Choosing investments for your IRA

Learn about options and strategies for investing to match your life stage, your personality, and your goals for retirement.

The benefits of investing your IRA savings

You're saving in an IRA. Congrats! You've taken an important step on the road to a comfortable retirement. But for most people, that's not enough. The next step is investing your savings for long-term growth. And history shows that the best way to do that over the long term—and outpace inflation—is by investing in stocks.

Of course, stock prices can have bigger price swings than bonds or cash. But on average over longer-term periods, stocks have dramatically outperformed bonds and cash. From 1926 through 2016, stocks returned an average 10% annually, versus 5.4% for bonds and 3.5% for short-term investments. If you had invested $100 in stocks in 1926, it would be worth $587,000, versus $11,800 if you'd invested in bonds and $2,300 in short-term instruments.1

Still stock shy? Remember, if you have a decade or more until retirement, you should be able to ride out market volatility, as long as you continue to save and invest. Indeed, market pullbacks, when prices are low, are often the best times to invest for long-term growth potential. So consider your time horizon and stomach for risk, and put your IRA dollars to work for your future.

What $100 would be worth over the history of the stock market

lose to inflation
Data source: Morningstar, Inc., 2017 (January 1926–December 2016). Past performance is no guarantee of future results. The asset class (index) returns reflect the reinvestment of dividends and other earnings. This chart is for illustrative purposes only and does not represent actual or future performance of any investment option. It is not possible to invest directly in a market index. Stocks are represented by the Standard & Poor’s 500? Index (S&P 500? Index), bonds by the U.S. Intermediate Government Bond Index, short-term investments by U.S. Treasury bills, and inflation by the Consumer Price Index. Numbers are rounded for simplicity.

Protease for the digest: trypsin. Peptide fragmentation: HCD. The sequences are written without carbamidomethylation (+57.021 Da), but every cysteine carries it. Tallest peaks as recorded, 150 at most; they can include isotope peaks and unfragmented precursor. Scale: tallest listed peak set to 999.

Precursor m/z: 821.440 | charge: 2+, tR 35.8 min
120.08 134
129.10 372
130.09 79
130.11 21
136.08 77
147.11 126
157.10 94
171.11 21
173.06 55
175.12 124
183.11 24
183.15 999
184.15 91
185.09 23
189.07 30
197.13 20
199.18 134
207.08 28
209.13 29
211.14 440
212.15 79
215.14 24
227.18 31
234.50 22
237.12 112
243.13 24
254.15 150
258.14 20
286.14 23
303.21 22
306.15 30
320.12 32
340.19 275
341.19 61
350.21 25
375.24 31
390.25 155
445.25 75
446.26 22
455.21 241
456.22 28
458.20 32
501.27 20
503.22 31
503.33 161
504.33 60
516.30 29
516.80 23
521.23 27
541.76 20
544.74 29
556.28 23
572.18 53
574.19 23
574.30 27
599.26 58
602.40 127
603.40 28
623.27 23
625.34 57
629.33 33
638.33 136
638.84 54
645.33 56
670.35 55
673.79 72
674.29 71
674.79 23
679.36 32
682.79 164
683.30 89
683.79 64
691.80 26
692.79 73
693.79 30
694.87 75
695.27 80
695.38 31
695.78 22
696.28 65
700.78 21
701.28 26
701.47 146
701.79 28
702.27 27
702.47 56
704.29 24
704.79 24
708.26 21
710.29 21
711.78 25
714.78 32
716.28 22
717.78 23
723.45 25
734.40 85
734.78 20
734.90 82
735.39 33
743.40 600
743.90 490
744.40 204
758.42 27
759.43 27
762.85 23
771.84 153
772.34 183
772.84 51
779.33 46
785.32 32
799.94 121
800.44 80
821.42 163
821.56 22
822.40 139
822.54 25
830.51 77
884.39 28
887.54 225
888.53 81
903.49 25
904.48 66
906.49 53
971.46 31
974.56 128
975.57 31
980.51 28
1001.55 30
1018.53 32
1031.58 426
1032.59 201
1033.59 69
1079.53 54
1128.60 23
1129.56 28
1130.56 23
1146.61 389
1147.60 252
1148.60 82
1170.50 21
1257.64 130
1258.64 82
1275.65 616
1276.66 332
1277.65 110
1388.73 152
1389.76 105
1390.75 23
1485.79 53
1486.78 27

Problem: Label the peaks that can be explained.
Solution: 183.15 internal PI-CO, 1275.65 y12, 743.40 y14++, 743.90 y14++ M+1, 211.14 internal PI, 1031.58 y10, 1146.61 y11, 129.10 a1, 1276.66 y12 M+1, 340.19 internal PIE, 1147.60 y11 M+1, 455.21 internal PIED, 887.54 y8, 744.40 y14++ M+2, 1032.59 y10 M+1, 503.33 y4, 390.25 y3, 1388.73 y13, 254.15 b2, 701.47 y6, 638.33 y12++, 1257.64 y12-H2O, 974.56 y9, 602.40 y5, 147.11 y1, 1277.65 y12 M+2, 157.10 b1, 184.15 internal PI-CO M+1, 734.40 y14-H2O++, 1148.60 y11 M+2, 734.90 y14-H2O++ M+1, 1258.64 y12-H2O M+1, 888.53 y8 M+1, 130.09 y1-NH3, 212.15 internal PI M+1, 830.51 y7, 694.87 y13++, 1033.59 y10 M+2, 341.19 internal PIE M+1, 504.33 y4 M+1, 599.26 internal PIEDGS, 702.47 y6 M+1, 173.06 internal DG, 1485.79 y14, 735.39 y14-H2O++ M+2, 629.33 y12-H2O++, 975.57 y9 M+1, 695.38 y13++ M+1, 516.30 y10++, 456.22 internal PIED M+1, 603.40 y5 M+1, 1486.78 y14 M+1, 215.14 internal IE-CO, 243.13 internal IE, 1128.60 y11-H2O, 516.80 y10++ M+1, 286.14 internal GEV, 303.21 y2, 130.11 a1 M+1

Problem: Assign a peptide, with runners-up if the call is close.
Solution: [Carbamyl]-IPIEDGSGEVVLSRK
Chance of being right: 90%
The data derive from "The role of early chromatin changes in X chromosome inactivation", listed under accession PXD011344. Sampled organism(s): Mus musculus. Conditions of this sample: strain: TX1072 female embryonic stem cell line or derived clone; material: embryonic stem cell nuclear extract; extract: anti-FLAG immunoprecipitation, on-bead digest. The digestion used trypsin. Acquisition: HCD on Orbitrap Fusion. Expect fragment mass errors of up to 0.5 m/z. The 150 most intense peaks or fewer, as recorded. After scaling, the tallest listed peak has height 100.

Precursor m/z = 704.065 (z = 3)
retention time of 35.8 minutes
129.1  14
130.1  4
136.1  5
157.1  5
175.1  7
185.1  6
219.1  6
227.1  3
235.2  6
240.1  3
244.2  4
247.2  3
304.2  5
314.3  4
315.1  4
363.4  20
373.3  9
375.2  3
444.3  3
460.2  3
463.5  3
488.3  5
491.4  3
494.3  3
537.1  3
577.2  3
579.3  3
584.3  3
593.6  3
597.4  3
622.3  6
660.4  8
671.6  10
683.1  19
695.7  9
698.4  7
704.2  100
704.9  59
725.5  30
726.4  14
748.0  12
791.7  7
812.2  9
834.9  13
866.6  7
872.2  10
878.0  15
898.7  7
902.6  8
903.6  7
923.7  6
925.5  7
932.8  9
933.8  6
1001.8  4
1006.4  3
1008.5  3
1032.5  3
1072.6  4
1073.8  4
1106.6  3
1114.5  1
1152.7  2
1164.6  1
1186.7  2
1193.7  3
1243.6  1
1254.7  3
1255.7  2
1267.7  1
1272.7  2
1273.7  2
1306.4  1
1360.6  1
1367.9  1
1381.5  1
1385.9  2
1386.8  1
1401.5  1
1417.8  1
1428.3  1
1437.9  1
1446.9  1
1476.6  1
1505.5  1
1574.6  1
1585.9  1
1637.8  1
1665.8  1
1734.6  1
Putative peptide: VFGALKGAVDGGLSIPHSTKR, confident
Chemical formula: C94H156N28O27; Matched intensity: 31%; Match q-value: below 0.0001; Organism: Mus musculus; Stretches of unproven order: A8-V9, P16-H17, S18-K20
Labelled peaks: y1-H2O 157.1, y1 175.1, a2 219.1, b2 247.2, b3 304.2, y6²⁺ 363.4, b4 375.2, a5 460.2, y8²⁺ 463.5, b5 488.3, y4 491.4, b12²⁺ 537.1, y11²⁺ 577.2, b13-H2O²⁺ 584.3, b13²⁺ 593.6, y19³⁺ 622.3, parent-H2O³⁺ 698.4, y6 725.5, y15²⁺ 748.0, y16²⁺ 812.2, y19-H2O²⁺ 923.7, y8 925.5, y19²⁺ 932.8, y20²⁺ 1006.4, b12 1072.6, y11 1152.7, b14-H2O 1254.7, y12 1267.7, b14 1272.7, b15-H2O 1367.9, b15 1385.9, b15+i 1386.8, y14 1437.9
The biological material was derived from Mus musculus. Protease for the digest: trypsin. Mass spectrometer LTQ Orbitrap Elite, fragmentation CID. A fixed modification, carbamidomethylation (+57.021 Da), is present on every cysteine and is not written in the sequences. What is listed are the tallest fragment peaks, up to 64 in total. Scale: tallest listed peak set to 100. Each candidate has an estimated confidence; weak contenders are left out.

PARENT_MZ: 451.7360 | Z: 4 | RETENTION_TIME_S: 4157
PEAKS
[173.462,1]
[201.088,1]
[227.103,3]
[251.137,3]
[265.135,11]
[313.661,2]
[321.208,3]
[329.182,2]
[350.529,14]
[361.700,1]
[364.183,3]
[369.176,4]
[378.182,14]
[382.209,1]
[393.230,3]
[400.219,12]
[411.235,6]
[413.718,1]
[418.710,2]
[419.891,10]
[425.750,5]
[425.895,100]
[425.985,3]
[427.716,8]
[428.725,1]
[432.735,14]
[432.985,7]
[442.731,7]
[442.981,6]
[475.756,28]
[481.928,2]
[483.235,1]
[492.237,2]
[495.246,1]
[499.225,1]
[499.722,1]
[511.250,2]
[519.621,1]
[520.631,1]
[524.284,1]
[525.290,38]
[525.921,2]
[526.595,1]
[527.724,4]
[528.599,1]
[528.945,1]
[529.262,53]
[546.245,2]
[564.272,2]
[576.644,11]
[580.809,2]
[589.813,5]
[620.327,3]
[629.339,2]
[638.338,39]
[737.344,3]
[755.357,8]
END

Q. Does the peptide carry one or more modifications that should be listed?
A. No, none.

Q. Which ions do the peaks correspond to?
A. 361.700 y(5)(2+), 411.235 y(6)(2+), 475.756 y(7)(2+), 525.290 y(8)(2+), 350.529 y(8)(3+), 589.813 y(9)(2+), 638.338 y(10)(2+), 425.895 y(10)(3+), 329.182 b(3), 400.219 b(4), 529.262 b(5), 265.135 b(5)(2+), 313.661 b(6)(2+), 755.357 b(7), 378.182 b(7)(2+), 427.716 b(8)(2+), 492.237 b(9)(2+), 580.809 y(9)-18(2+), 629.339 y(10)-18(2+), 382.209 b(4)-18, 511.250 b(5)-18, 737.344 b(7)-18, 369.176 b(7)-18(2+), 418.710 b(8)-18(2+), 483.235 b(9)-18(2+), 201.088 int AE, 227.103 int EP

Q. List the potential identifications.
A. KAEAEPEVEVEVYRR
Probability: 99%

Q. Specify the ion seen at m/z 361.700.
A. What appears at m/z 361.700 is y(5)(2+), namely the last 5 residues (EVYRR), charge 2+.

Your IRA investment choices

IRAs allow you to choose from individual securities, such as stocks, bonds, certificates of deposit (CDs), exchange-traded funds (ETFs), or a "single-fund" option. But before you decide what investments to pick, you should consider how you want to manage them: You can lean on the expertise of a professional, or do the work yourself.

Simplified options

Not enough time, knowledge, or interest to build and manage an asset mix? Consider a managed account or single-fund solution.

Fidelity? managed accounts2
We'll work with you to learn your goals and how you want to work with us, then propose and manage a strategy around what matters most to you.

Single-fund options
Fidelity Freedom? Funds are single-fund investment strategies that can help take the guesswork out of building and maintaining an age-based retirement portfolio.

Self-directed investments

Interested in choosing and managing your own investments? You can choose individual securities to build your own portfolio.

Considerations to help you choose investments


What kind of investor are you?

There's no one right way to approach investing—only the right one for you. You may be a DIY investor or like working with a professional. And your preferences may change over time as you do. The key is to understand your own investing needs and goals so you can make the right choices and have more confidence about your financial future.

How much risk can you stomach?

Stocks, bonds, and cash come with different levels of risk and potential reward. Stocks, while the most volatile, have historically had higher potential for growth. So if you can hold an investment for a long time, you may benefit from the higher growth as you ride out market volatility. On the other hand, if you'll need the money in just a few years—or if the prospect of losing money makes you too nervous—consider a higher allocation to generally less volatile investments, such as bonds and short-term investments.

When do you need your money?

One of the keys to successful investing is learning how to balance your comfort level with risk against your time horizon. Invest your retirement nest egg too conservatively at a young age, and you run the risk that the growth rate of your investments won’t keep pace with inflation. Conversely, if you invest too aggressively when you’re older, you could leave your savings exposed to market volatility, which could erode the value of your assets at an age when you have fewer opportunities to recoup your losses.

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